Tellingly, Arizona did not step up to defend what the state legislature actually did in S.B. 1070. The law, on its face, implements an Arizona state immigration enforcement policy of zero tolerance and maximum harshness. But the federal immigration law that Congress passed recognizes that immigration status is actually far more complicated under federal law. Under federal law, the executive branch can permit someone who is applying for asylum, or seeking other kinds of legal status, to stay in the U.S. while their status is decided. But under Arizona law, they are subject to detention and criminal prosecution, and they take that risk every time they leave their homes and venture out onto Arizona’s streets.

Chief Justice John Roberts asked today whether Arizona v. United States is a case about racial profiling. And although the federal government lawsuit is about the limits on state power, racial profiling is a central issue in the case, as chief law enforcement officials around the country have stated. It’s simply impossible to enforce laws like S.B. 1070 without relying on false and illegal stereotypes. And because that’s true, U.S. citizens and lawful immigrants are caught in the dragnet. Ultimately, it’s not only up to the Supreme Court to decide if S.B. 1070 will stand. The American people must decide whether we will tolerate a nation with such invidious laws.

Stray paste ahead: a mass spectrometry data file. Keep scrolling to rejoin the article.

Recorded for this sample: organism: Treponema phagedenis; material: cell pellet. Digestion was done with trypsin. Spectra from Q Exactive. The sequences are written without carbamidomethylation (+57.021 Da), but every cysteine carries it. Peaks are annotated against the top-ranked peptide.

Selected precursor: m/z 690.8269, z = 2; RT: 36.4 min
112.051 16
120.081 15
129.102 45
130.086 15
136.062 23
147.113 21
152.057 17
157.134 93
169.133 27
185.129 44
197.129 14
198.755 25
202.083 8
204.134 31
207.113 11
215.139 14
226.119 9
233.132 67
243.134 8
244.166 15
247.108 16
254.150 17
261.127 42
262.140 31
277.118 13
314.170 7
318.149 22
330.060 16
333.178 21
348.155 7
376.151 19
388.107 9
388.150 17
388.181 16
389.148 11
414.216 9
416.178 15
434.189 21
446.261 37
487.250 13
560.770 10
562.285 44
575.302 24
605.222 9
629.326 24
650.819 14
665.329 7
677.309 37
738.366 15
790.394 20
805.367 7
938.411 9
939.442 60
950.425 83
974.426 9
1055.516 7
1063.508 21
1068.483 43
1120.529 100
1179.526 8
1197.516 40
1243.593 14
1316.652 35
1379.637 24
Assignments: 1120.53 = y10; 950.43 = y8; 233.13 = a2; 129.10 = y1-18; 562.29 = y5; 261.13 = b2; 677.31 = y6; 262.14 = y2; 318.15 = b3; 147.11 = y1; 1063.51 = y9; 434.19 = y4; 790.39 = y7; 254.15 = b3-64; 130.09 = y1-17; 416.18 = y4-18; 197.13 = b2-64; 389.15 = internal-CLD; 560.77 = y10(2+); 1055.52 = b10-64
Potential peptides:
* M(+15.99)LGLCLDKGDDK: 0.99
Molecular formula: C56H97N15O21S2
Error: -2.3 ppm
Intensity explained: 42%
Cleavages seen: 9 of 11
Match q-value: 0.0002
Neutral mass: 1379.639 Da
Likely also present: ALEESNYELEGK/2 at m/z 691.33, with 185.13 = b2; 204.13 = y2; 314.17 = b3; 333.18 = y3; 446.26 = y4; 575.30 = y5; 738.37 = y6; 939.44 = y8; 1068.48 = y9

This blog post was written by Cecillia Wang from the ACLU’s Immigrants’ Rights Project and was originally posted on the ACLU’s Blog of Rights.

ACLU of Wisconsin goes to residents for information concerning Milwaukee police strip searches

2 Apr

The American Civil Liberties Union of Wisconsin has been trying to investigate the policies and practices of the Milwaukee Police Department regarding strip searches.  The ACLU’s investigation began after the MPD in March acknowledged that Milwaukee police officers may have been conducting unauthorized strip searches and illegal body cavity searches on the public streets.

On March 28, 2012 ACLU made a public records request to the MPD for copies of documents such as orders, memos and report that may help us to assess whether the department is following its own strip search and body cavity search procedures.  The department has not yet produced the documents requested or denied our request.